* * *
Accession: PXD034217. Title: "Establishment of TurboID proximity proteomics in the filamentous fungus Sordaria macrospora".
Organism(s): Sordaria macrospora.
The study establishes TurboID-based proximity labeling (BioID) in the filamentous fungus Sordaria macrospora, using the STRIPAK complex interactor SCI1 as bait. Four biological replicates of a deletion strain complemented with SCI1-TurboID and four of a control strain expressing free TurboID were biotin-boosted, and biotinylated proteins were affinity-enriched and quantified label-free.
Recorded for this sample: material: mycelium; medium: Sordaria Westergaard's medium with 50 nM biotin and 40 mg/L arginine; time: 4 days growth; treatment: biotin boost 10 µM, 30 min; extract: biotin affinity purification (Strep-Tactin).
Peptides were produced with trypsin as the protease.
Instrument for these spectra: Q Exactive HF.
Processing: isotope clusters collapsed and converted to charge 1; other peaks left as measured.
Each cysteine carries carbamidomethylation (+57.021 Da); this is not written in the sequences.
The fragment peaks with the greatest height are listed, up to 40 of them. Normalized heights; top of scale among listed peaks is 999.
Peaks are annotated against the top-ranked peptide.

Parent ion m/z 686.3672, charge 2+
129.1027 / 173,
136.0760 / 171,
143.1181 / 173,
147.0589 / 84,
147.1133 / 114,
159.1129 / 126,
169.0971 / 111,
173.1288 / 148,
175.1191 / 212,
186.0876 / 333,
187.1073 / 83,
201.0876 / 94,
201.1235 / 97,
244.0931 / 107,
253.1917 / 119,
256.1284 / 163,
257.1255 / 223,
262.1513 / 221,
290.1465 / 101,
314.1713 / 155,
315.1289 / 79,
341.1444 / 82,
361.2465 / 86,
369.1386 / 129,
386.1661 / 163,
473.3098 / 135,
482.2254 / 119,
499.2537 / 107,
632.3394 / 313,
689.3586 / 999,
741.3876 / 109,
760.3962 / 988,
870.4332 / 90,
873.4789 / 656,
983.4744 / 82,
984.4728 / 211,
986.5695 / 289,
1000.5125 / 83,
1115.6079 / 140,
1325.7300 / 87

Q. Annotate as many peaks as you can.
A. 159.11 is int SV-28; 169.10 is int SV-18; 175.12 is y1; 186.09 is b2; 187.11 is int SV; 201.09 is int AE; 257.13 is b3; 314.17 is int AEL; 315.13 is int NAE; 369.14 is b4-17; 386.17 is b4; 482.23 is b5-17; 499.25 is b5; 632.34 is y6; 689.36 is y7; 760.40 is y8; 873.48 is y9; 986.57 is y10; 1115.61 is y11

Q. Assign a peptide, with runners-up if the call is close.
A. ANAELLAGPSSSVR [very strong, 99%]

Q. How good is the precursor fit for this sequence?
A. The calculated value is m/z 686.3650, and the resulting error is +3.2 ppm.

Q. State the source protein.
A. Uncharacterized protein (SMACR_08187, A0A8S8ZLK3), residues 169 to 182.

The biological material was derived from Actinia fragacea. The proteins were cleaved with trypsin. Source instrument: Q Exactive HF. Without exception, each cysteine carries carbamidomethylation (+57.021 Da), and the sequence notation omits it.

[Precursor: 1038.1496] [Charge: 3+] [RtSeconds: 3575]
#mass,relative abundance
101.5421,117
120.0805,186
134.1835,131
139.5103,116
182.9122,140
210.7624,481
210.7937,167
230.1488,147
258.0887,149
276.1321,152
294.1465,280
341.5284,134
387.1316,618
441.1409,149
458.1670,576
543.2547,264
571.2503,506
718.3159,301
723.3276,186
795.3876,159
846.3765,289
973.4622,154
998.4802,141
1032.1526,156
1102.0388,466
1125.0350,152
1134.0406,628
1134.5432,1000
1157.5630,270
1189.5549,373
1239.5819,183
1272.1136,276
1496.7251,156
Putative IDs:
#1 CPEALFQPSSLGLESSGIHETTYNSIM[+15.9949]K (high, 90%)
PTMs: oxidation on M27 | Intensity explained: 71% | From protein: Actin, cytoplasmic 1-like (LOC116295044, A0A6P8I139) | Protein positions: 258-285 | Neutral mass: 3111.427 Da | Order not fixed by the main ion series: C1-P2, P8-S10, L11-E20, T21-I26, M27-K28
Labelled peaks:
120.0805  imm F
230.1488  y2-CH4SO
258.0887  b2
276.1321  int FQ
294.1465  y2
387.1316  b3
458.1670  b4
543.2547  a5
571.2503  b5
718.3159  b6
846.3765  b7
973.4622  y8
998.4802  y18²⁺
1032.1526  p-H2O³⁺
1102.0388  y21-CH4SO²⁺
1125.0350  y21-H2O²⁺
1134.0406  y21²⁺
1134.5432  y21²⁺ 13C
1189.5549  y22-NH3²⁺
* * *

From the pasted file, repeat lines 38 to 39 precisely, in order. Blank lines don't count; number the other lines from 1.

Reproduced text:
482.2254 / 119,
499.2537 / 107,